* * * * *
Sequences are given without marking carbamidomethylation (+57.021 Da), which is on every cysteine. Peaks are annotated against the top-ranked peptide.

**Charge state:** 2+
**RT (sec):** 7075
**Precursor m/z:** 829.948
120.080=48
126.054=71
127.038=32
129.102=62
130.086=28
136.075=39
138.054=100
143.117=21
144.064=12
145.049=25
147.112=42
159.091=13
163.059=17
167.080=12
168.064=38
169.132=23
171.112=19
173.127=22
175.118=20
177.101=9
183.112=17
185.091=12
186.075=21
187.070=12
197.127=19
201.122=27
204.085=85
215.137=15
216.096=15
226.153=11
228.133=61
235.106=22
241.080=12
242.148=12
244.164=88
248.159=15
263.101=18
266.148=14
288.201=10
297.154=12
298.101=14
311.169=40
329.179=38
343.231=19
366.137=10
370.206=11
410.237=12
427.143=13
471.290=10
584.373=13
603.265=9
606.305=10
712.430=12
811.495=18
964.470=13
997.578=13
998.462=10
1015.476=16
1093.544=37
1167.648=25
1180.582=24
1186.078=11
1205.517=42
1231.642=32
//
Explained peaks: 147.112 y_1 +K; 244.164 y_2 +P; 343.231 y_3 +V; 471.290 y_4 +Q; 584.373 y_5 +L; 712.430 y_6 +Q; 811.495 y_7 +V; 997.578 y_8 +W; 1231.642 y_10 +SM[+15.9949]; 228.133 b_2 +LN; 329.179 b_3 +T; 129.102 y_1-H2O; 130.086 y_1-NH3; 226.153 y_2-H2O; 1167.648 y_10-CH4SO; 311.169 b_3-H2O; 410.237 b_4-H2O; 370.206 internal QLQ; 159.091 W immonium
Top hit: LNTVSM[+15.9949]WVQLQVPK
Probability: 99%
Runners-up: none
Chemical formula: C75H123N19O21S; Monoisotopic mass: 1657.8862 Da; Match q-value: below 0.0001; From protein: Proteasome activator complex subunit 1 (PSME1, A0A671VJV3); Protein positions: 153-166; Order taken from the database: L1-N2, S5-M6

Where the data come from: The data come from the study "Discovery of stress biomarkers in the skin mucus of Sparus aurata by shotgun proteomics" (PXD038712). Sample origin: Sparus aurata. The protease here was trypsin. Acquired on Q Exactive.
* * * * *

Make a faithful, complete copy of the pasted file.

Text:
Sequences are given without marking carbamidomethylation (+57.021 Da), which is on every cysteine. Peaks are annotated against the top-ranked peptide.

**Charge state:** 2+
**RT (sec):** 7075
**Precursor m/z:** 829.948
120.080=48
126.054=71
127.038=32
129.102=62
130.086=28
136.075=39
138.054=100
143.117=21
144.064=12
145.049=25
147.112=42
159.091=13
163.059=17
167.080=12
168.064=38
169.132=23
171.112=19
173.127=22
175.118=20
177.101=9
183.112=17
185.091=12
186.075=21
187.070=12
197.127=19
201.122=27
204.085=85
215.137=15
216.096=15
226.153=11
228.133=61
235.106=22
241.080=12
242.148=12
244.164=88
248.159=15
263.101=18
266.148=14
288.201=10
297.154=12
298.101=14
311.169=40
329.179=38
343.231=19
366.137=10
370.206=11
410.237=12
427.143=13
471.290=10
584.373=13
603.265=9
606.305=10
712.430=12
811.495=18
964.470=13
997.578=13
998.462=10
1015.476=16
1093.544=37
1167.648=25
1180.582=24
1186.078=11
1205.517=42
1231.642=32
//
Explained peaks: 147.112 y_1 +K; 244.164 y_2 +P; 343.231 y_3 +V; 471.290 y_4 +Q; 584.373 y_5 +L; 712.430 y_6 +Q; 811.495 y_7 +V; 997.578 y_8 +W; 1231.642 y_10 +SM[+15.9949]; 228.133 b_2 +LN; 329.179 b_3 +T; 129.102 y_1-H2O; 130.086 y_1-NH3; 226.153 y_2-H2O; 1167.648 y_10-CH4SO; 311.169 b_3-H2O; 410.237 b_4-H2O; 370.206 internal QLQ; 159.091 W immonium
Top hit: LNTVSM[+15.9949]WVQLQVPK
Probability: 99%
Runners-up: none
Chemical formula: C75H123N19O21S; Monoisotopic mass: 1657.8862 Da; Match q-value: below 0.0001; From protein: Proteasome activator complex subunit 1 (PSME1, A0A671VJV3); Protein positions: 153-166; Order taken from the database: L1-N2, S5-M6

Where the data come from: The data come from the study "Discovery of stress biomarkers in the skin mucus of Sparus aurata by shotgun proteomics" (PXD038712). Sample origin: Sparus aurata. The protease here was trypsin. Acquired on Q Exactive.